If Asian education systems are so rigorous, why do so many Asian students come to the U.S.?

I’m not sure if this is a GQ or a GD, but as a university student, this question has been burning me.

Both universities I’ve attended have an extremely large Asian student population (especially in the sciences), mostly Chinese and Korean.

Now my understanding is that Asian school systems are some of the most rigorous in the world. Early on the kids must master science, mathematics, music, and language, among other things, and must prove and reprove that mastery again and again. In fact, there exists a stereotype here in the U.S. that the Asian students are so well-educated, they make the American students look bad.

So if the above is true, why do so many Asian students come to the U.S. for college and graduate programs? I would imagine their university programs are better than ours since their grade schools do a better job of preparing them, right?

Far too few places is the reason, I think. They just don’t have enough universities and, as a result standards for admission are near impossible.

Don’t underestimate how highly education is valued in the lower classes of Asian culture. That motivates the kids enormously. Combine that with no sacrifice an Asian won’t make, to secure an education for their child, and you end up with way more kids, wanting spaces than are available.

My father went through the UK school and university system. His opinion was that the UK, and presumably other places where the system was “good”, segregated the college-track students fairly early on, and they learned more material and in more detail. The USA and Canada are notoriously egalitarian and teach the same lower level of detail to almost everyone up through high school.

Once they reach N. American undergraduate level, students specialize and then the University crams into them in 4 years what they should have been learning in the previous 4 years plus all the new material. By comparison, he said, UK university was much less intense because you already knew some of the material.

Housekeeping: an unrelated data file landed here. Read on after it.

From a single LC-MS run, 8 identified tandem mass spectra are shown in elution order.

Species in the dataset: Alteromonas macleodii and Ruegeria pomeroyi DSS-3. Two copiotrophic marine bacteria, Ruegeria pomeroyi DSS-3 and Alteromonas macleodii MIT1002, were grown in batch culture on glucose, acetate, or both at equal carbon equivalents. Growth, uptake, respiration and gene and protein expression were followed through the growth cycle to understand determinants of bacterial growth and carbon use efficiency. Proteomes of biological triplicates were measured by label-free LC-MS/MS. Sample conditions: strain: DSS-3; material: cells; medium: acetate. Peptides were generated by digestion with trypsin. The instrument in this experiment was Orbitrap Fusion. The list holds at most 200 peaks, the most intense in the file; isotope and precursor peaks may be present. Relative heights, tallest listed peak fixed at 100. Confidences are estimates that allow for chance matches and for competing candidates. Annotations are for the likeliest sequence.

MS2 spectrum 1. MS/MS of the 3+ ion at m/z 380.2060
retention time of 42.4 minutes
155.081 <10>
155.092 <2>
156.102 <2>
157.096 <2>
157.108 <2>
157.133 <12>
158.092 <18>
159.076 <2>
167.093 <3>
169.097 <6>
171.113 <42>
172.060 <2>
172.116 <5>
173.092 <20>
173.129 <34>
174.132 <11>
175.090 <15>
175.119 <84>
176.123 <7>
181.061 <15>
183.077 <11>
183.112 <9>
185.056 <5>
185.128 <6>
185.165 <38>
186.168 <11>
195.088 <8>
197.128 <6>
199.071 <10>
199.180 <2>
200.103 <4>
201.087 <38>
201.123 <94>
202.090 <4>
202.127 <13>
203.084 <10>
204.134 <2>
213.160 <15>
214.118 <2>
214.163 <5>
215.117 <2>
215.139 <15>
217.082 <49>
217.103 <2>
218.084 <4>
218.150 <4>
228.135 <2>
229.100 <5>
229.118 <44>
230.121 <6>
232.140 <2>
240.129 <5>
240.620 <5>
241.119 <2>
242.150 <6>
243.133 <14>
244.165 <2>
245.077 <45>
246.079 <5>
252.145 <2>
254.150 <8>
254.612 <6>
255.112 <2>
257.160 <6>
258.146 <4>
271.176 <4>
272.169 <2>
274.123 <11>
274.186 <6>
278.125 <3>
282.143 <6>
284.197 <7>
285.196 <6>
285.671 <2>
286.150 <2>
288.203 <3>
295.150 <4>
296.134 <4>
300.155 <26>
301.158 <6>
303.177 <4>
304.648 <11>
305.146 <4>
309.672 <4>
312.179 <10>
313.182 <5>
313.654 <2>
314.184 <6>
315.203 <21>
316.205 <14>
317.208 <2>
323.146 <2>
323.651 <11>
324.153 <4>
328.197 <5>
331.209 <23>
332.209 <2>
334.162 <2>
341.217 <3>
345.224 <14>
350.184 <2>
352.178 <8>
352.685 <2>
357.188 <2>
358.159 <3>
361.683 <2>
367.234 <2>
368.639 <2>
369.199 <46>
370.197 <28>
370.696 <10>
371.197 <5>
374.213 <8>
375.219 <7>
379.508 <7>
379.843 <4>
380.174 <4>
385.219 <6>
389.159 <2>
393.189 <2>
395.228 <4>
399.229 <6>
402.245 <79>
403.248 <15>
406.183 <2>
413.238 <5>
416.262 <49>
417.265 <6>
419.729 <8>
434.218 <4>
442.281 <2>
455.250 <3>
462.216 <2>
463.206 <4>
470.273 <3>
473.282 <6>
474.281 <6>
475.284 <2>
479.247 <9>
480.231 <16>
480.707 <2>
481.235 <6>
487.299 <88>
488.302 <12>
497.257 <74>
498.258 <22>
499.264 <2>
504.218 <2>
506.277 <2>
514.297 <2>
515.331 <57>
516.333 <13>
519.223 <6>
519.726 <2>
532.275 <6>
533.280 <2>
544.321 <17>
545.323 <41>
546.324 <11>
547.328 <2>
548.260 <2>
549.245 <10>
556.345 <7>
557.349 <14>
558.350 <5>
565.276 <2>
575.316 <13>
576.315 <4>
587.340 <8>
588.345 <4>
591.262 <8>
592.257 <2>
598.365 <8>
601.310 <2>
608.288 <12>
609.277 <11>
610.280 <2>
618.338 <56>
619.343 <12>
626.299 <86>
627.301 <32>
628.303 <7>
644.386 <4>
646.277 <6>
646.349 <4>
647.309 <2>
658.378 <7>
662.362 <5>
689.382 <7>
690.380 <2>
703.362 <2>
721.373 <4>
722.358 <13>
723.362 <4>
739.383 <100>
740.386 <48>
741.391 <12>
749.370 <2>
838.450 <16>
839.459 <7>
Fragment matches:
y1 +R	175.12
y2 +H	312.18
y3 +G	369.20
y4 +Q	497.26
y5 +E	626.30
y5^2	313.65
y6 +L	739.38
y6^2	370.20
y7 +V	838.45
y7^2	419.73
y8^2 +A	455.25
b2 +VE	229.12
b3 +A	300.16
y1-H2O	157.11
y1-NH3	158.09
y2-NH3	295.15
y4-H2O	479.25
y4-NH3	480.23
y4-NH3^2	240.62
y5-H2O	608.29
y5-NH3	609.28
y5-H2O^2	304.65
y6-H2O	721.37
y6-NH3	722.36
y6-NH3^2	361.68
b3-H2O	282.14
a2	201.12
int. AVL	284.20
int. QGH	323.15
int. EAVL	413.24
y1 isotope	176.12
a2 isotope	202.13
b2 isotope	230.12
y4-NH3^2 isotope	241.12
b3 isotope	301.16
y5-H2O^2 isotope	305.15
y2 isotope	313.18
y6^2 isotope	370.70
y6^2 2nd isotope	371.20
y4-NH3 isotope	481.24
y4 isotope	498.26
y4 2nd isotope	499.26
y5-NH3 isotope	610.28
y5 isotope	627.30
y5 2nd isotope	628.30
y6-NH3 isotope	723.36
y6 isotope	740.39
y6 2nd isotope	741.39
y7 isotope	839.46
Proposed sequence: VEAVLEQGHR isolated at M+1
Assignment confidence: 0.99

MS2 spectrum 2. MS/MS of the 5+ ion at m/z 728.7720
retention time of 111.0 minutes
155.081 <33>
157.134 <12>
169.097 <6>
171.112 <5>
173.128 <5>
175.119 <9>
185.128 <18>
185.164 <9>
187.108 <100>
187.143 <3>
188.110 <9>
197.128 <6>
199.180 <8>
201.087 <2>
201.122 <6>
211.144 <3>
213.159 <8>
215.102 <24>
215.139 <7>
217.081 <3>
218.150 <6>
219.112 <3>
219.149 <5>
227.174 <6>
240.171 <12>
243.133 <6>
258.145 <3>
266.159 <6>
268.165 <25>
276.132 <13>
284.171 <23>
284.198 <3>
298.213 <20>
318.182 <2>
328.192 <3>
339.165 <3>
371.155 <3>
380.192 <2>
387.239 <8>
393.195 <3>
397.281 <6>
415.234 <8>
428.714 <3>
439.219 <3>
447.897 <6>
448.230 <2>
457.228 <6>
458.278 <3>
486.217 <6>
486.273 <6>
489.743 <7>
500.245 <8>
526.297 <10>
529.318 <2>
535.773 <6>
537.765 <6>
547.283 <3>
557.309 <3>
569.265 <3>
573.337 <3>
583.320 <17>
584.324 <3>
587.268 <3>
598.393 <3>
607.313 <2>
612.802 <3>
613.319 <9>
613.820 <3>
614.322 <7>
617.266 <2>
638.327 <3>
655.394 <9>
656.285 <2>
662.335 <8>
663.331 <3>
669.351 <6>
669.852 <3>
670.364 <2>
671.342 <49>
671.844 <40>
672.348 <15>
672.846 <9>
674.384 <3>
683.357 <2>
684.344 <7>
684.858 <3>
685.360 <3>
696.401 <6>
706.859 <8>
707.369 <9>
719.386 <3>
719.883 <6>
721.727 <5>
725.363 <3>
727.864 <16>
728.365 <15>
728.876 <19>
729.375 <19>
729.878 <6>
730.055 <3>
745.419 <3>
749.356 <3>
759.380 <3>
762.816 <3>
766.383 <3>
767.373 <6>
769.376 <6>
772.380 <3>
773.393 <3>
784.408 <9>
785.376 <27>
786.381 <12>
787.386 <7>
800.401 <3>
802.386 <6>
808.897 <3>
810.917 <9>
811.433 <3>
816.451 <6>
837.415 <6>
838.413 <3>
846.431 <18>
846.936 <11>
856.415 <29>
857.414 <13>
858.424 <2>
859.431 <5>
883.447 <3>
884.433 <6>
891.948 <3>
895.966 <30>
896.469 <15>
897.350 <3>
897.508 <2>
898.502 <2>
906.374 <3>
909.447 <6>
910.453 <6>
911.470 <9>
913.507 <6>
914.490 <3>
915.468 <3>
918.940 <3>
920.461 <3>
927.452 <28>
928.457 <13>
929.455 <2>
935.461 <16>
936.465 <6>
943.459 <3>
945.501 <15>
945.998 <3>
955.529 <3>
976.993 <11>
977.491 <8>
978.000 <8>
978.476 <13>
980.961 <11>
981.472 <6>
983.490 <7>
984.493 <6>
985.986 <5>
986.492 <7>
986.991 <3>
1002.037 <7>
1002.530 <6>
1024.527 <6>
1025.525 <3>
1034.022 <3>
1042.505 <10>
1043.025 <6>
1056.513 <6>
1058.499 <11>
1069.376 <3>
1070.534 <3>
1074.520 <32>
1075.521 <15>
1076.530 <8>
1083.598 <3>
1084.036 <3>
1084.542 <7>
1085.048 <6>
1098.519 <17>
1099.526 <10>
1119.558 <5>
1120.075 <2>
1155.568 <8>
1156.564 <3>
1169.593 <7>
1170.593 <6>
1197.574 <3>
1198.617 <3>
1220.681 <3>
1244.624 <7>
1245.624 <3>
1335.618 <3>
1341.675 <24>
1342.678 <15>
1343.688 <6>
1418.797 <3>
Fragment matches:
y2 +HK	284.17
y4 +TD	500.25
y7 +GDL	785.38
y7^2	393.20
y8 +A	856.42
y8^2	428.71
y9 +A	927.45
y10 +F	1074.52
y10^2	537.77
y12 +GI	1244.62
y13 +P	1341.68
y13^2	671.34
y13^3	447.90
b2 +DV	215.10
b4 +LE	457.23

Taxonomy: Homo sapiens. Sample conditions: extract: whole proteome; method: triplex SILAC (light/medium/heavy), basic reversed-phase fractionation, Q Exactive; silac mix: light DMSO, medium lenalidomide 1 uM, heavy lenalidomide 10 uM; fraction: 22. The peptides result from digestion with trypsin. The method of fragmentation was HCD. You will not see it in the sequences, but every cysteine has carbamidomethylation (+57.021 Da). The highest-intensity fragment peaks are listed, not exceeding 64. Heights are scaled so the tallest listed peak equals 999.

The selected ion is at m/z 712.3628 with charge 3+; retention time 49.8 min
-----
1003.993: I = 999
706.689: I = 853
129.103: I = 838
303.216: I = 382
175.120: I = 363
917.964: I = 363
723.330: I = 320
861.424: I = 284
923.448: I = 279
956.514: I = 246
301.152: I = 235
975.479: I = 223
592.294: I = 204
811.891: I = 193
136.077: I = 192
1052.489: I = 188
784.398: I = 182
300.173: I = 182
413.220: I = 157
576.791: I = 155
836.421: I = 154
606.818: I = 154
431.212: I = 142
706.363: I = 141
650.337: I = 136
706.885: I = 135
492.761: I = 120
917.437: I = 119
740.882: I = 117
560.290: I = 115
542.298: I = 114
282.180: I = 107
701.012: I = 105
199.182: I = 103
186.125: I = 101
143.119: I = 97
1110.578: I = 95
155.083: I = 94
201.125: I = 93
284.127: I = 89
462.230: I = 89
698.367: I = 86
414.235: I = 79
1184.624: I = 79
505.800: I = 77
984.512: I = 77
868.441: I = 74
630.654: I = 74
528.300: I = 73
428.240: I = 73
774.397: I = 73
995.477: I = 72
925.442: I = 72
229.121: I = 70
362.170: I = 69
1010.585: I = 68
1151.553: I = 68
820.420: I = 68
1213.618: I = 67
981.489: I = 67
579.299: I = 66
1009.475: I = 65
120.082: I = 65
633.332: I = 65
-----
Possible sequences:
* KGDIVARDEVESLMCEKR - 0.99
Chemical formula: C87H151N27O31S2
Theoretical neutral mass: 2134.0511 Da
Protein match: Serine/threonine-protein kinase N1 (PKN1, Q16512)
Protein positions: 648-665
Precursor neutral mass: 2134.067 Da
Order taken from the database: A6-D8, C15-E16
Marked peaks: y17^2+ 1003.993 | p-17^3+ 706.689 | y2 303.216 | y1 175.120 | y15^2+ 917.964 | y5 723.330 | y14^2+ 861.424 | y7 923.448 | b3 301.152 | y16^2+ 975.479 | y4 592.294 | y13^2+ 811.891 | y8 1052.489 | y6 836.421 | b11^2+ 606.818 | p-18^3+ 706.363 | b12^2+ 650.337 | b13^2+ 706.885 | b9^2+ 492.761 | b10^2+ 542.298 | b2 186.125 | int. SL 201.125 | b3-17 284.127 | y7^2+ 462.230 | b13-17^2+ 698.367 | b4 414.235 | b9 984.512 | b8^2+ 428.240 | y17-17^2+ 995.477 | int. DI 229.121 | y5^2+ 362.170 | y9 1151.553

Graduate level - you ar dealing with some of the best minds in the world (in the right universities) and the interaction and breadth of exposure is what makes them good - not to mention the “snob” factor of a name university.

My impression from the media of Asian teaching (and Feynman also says this about Brazilian university) is that they promote rote learning and cramming. Despite modern “touchie feelie” thought about education, this process is probably best for learning the basics and the elementary material. Once you get to the graduate level, the need to think outside the box, to reason rather than regurgitate, is more important - and this is what the best universities anywhere are best at.

the old saw is that “universities are not teaching you the subject, they teach you to think” - that’s not not too far off the mark.

I have gone to school both in Asia and in the US, and I can personally attest to the rigorous standards of school in Asia, Hong Kong in my case. I remember going from 6th grade US math, which was pretty simple early Algebra stuff to having to learn Calculus in HK in the 7th grade. The Asian students learn material much earlier than the US students.

As for the reason why they come to the US for college, well there aren’t that many colleges for them to go to. I don’t know if it is still the case, but back in the day, in HK for instance, there were only about 3 pretty reputable universities. Getting in to one of those schools was very competitive, and certainly not all qualified students were granted a spot. Where are the rest to go?

Obviously the UK and the US are the most viable options as all the students already know some semblance of English. I went to school at UC Berkeley where the Asian student population during my era was 50%, and is probably higher now. I had a hard time competing against the blokes coming over from Asia, and the sad part was that they probably weren’t even their top students, many of those having remained in Asia.

I think that you are correct in this regard. Whereas the US believes in “No child left behind,” in Asia, the concept is usually the opposite - “No bright child held back by the underperforming children.” The school I went to in Asia separated out the entire class with the “A” level students all together in one class for the entire day, and so on down the line until you have the bottom students in the “D” class. And this was the way they did it from elementary school through high school. You could move up and down in class from year to year depending on your test scores though. Pretty humiliating for the guys in the “D” class, but they definitely do not worry about coddling the kids and promoting their “self esteem.” Its pretty much sink or swim, do it or not.

As people have said, because they can’t get into their local universities.

Also, as a prelude to migration. I think it’s easier to get PR by studying than looking for a job.

Asian schools are considered better at the primary and secondary levels. At the university level, the United States has more premiere schools than any other country.